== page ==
To most people, the notion that the citizens of a country lucky enough to have ousted a dictator should spend the rest of their lives paying off the debts incurred by that dictator in the name of the state is morally repugnant. This is a situation in which a strict requirement of the law (that governments automatically succeed to, and must honor, the debt obligations of their predecessors) is incongruent with most people’s sense of the morally right outcome. At a superficial level, state responsibility for debts incurred by prior governments resembles the belief that a country carries a collective responsibility for the crimes or wars perpetrated by prior governments of that country. The Allied Powers represented at the Paris Peace Conference in 1919 certainly demonstrated their belief in this version of collective responsibility. It did not matter to them that the German Kaiser had fled and his government had fallen—the German people had to be made to pay. In our own day, the damage caused by Iraq’s invasion of Kuwait in 1990 has resulted in more than $50 billion of reparation awards handed down by the United Nations Compensation Commission. Shortly after Saddam Hussein was deposed in 2003, the new Iraqi Government began to agitate for those awards to be reduced or nullified. The argument? The Iraqi people were co-victims of Saddam’s tyranny. It would be morally reprehensible to saddle them with the obligation to compensate Saddam’s other victims as well. But the similarity to other types of state collective responsibility is only superficial. The significant difference between foreign debts incurred by a prior regime and damages or injury inflicted on foreigners by such a regime is that, in the debt example, the foreign creditors chose to lend their money while the regime was in power. The odious (to use a word) characteristics of a prior regime—the very characteristics that fuel a sense of moral outrage when citizens are asked to assume the debts of such a regime once it is displaced—were presumably visible to a lender when it elected to advance money. So, the argument goes, such a lender is in the position of a collaborator whose head, or at least whose wallet, is subject to righteous shaving by the incoming administration. In contrast, it is difficult to portray the victims of state-sponsored crimes or aggressive wars as somehow complicit in the behavior of the perpetrators of those acts.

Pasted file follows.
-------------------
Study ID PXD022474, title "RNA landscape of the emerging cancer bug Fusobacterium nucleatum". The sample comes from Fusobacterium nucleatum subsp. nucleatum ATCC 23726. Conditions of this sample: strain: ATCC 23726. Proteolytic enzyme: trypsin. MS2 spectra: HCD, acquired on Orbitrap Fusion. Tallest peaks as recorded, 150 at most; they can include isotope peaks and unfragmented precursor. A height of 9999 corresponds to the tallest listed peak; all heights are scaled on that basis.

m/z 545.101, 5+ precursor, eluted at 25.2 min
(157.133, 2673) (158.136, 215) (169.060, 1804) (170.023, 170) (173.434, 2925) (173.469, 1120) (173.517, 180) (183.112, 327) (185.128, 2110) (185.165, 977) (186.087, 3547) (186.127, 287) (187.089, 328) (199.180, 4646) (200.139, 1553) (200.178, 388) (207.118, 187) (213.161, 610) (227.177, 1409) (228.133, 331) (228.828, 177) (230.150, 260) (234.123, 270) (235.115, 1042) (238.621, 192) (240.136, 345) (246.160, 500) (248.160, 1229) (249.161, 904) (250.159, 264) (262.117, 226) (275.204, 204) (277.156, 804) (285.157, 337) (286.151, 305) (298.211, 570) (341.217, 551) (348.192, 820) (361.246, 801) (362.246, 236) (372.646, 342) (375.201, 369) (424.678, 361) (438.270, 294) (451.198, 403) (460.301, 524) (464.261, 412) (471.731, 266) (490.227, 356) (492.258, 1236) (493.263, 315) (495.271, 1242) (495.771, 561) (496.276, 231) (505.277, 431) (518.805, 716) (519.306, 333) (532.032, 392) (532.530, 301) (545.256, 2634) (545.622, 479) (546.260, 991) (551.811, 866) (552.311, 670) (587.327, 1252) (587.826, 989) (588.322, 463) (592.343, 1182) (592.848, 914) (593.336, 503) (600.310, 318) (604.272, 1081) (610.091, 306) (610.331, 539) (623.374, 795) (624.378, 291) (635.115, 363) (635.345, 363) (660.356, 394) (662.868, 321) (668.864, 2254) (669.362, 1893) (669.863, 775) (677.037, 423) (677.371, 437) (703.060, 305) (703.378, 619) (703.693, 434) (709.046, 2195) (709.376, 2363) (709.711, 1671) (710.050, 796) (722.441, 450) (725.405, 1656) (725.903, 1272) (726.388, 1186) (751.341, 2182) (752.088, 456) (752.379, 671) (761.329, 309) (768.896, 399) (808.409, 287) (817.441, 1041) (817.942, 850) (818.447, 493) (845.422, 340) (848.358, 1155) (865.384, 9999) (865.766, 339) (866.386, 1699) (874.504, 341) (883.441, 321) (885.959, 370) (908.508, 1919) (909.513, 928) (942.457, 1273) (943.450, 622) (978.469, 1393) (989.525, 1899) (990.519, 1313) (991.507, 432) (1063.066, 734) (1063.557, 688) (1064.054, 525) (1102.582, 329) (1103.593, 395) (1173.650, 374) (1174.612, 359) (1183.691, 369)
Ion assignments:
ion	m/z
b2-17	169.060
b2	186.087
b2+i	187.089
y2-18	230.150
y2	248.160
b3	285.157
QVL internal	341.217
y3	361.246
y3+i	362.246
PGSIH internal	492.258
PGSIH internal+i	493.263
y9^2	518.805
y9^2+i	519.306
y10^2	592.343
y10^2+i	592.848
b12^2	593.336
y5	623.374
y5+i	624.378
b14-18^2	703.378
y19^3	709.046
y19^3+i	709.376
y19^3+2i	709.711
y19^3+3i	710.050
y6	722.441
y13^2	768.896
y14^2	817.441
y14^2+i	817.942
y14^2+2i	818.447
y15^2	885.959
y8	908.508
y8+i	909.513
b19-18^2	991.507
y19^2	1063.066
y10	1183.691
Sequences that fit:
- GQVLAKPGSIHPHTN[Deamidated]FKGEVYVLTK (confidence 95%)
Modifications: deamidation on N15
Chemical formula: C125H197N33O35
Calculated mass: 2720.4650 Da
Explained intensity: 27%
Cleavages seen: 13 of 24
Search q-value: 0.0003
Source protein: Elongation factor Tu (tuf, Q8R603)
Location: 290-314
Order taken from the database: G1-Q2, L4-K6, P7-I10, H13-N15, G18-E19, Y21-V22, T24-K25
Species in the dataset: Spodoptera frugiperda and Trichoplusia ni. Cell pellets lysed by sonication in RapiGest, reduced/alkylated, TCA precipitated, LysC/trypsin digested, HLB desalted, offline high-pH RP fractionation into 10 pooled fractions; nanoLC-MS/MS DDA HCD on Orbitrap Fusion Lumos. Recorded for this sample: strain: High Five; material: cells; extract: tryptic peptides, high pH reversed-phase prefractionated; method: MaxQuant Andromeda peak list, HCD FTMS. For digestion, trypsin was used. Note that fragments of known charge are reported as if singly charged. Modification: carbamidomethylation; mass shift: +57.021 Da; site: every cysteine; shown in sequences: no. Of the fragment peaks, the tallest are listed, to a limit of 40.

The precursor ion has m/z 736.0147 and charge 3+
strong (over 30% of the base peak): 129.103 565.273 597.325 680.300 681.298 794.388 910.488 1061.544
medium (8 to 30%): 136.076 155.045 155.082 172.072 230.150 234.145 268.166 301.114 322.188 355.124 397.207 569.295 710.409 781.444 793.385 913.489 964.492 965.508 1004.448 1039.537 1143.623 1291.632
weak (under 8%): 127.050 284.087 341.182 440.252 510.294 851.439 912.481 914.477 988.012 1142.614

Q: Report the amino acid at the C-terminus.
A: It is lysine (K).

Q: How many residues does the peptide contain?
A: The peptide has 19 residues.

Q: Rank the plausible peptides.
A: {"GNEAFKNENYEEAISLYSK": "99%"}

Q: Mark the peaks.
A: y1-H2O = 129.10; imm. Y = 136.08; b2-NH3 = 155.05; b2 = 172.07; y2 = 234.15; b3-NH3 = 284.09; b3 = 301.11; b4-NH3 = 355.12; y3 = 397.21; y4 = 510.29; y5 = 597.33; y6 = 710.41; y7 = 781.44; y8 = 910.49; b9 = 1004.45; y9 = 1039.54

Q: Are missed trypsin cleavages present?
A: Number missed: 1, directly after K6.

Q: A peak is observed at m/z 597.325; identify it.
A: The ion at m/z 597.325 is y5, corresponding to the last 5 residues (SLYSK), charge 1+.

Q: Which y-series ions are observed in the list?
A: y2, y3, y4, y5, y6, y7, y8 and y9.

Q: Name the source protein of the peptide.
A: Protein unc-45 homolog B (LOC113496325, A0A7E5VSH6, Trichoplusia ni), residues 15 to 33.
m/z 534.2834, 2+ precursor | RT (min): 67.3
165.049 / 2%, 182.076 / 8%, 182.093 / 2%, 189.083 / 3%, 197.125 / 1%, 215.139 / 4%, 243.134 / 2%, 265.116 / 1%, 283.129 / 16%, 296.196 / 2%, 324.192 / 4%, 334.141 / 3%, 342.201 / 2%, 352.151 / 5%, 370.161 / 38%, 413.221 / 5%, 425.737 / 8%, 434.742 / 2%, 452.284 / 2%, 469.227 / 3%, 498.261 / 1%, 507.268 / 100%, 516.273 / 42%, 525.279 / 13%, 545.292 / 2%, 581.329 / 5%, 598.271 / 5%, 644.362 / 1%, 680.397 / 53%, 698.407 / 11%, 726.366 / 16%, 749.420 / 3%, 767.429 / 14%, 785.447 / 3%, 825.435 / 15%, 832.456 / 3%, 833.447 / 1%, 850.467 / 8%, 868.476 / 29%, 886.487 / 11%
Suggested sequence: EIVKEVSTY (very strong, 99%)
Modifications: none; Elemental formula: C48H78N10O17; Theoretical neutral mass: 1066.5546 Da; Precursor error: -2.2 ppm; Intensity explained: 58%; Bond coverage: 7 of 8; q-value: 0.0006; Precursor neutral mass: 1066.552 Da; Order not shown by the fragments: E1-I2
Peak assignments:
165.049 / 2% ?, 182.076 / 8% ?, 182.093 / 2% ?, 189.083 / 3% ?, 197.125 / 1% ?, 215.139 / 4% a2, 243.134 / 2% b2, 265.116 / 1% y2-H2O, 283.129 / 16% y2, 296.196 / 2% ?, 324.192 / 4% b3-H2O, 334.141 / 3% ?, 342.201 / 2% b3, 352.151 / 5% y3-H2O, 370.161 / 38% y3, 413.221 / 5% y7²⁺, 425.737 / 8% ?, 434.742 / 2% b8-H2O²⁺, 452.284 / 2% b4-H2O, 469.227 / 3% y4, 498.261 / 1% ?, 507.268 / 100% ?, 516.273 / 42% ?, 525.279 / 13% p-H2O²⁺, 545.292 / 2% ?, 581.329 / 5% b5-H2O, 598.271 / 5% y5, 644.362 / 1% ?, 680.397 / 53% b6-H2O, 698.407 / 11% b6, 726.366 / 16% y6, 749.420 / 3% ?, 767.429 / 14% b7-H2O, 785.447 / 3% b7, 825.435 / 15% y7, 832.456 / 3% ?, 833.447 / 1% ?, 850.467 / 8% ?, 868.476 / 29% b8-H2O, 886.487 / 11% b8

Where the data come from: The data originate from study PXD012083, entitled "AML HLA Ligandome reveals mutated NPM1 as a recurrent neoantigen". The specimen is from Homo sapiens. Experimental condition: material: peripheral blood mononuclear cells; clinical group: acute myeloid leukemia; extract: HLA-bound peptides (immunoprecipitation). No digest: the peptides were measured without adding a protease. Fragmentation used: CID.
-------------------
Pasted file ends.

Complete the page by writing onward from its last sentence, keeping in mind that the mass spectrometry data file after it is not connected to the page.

Lee C. Buchheit & G. M. Gulati,
Odious Debts and Nation-Building: When the Incubus Departs,
Me. L. Rev.
Available at: https://digitalcommons.mainelaw.maine.edu/mlr/vol60/iss2/12